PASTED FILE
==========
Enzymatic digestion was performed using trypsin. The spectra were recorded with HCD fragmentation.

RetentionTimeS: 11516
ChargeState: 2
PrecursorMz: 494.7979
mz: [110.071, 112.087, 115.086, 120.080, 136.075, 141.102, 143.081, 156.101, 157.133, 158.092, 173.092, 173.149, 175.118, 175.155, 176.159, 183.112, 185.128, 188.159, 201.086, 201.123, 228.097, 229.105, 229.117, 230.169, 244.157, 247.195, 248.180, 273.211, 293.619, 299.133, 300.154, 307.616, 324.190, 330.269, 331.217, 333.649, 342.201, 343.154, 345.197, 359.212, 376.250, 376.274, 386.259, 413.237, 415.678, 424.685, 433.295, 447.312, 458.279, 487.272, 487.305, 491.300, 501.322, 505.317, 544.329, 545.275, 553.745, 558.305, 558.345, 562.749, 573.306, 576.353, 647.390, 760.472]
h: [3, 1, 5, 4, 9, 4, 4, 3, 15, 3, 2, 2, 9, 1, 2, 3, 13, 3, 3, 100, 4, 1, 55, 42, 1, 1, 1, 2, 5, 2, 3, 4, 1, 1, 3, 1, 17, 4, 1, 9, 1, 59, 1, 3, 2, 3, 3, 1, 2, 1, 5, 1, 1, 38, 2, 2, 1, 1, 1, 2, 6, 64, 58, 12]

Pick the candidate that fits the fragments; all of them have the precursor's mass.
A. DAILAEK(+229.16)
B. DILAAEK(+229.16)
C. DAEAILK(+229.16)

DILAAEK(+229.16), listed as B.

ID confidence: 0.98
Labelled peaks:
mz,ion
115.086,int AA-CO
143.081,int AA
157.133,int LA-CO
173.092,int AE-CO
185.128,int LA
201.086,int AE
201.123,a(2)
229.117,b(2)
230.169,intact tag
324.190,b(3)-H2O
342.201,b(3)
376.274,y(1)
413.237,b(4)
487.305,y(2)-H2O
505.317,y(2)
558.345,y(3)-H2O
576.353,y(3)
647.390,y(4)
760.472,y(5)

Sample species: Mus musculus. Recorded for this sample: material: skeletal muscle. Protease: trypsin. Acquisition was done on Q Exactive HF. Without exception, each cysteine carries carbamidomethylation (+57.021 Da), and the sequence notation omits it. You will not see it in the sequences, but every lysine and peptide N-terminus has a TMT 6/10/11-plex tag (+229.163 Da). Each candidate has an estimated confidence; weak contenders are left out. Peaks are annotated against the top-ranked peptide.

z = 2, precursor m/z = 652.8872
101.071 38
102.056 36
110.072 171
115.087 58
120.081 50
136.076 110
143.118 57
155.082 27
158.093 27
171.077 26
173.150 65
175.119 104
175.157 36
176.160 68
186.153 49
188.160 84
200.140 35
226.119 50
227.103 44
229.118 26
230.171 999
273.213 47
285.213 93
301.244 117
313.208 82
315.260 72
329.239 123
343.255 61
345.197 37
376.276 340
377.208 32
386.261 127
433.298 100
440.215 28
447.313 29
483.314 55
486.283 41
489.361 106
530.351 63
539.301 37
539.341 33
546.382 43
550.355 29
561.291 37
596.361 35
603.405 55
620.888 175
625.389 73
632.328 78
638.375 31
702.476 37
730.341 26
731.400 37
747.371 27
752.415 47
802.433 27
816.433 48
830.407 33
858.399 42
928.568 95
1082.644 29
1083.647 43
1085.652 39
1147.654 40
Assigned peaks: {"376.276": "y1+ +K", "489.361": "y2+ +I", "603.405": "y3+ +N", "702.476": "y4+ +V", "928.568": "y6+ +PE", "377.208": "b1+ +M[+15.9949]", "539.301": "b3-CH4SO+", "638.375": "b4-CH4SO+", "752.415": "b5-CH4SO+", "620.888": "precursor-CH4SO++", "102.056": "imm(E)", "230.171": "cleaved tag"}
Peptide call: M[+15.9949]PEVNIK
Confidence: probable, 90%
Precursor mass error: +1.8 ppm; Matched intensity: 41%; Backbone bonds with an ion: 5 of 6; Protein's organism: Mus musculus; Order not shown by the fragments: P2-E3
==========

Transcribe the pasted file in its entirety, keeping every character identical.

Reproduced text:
Enzymatic digestion was performed using trypsin. The spectra were recorded with HCD fragmentation.

RetentionTimeS: 11516
ChargeState: 2
PrecursorMz: 494.7979
mz: [110.071, 112.087, 115.086, 120.080, 136.075, 141.102, 143.081, 156.101, 157.133, 158.092, 173.092, 173.149, 175.118, 175.155, 176.159, 183.112, 185.128, 188.159, 201.086, 201.123, 228.097, 229.105, 229.117, 230.169, 244.157, 247.195, 248.180, 273.211, 293.619, 299.133, 300.154, 307.616, 324.190, 330.269, 331.217, 333.649, 342.201, 343.154, 345.197, 359.212, 376.250, 376.274, 386.259, 413.237, 415.678, 424.685, 433.295, 447.312, 458.279, 487.272, 487.305, 491.300, 501.322, 505.317, 544.329, 545.275, 553.745, 558.305, 558.345, 562.749, 573.306, 576.353, 647.390, 760.472]
h: [3, 1, 5, 4, 9, 4, 4, 3, 15, 3, 2, 2, 9, 1, 2, 3, 13, 3, 3, 100, 4, 1, 55, 42, 1, 1, 1, 2, 5, 2, 3, 4, 1, 1, 3, 1, 17, 4, 1, 9, 1, 59, 1, 3, 2, 3, 3, 1, 2, 1, 5, 1, 1, 38, 2, 2, 1, 1, 1, 2, 6, 64, 58, 12]

Pick the candidate that fits the fragments; all of them have the precursor's mass.
A. DAILAEK(+229.16)
B. DILAAEK(+229.16)
C. DAEAILK(+229.16)

DILAAEK(+229.16), listed as B.

ID confidence: 0.98
Labelled peaks:
mz,ion
115.086,int AA-CO
143.081,int AA
157.133,int LA-CO
173.092,int AE-CO
185.128,int LA
201.086,int AE
201.123,a(2)
229.117,b(2)
230.169,intact tag
324.190,b(3)-H2O
342.201,b(3)
376.274,y(1)
413.237,b(4)
487.305,y(2)-H2O
505.317,y(2)
558.345,y(3)-H2O
576.353,y(3)
647.390,y(4)
760.472,y(5)

Sample species: Mus musculus. Recorded for this sample: material: skeletal muscle. Protease: trypsin. Acquisition was done on Q Exactive HF. Without exception, each cysteine carries carbamidomethylation (+57.021 Da), and the sequence notation omits it. You will not see it in the sequences, but every lysine and peptide N-terminus has a TMT 6/10/11-plex tag (+229.163 Da). Each candidate has an estimated confidence; weak contenders are left out. Peaks are annotated against the top-ranked peptide.

z = 2, precursor m/z = 652.8872
101.071 38
102.056 36
110.072 171
115.087 58
120.081 50
136.076 110
143.118 57
155.082 27
158.093 27
171.077 26
173.150 65
175.119 104
175.157 36
176.160 68
186.153 49
188.160 84
200.140 35
226.119 50
227.103 44
229.118 26
230.171 999
273.213 47
285.213 93
301.244 117
313.208 82
315.260 72
329.239 123
343.255 61
345.197 37
376.276 340
377.208 32
386.261 127
433.298 100
440.215 28
447.313 29
483.314 55
486.283 41
489.361 106
530.351 63
539.301 37
539.341 33
546.382 43
550.355 29
561.291 37
596.361 35
603.405 55
620.888 175
625.389 73
632.328 78
638.375 31
702.476 37
730.341 26
731.400 37
747.371 27
752.415 47
802.433 27
816.433 48
830.407 33
858.399 42
928.568 95
1082.644 29
1083.647 43
1085.652 39
1147.654 40
Assigned peaks: {"376.276": "y1+ +K", "489.361": "y2+ +I", "603.405": "y3+ +N", "702.476": "y4+ +V", "928.568": "y6+ +PE", "377.208": "b1+ +M[+15.9949]", "539.301": "b3-CH4SO+", "638.375": "b4-CH4SO+", "752.415": "b5-CH4SO+", "620.888": "precursor-CH4SO++", "102.056": "imm(E)", "230.171": "cleaved tag"}
Peptide call: M[+15.9949]PEVNIK
Confidence: probable, 90%
Precursor mass error: +1.8 ppm; Matched intensity: 41%; Backbone bonds with an ion: 5 of 6; Protein's organism: Mus musculus; Order not shown by the fragments: P2-E3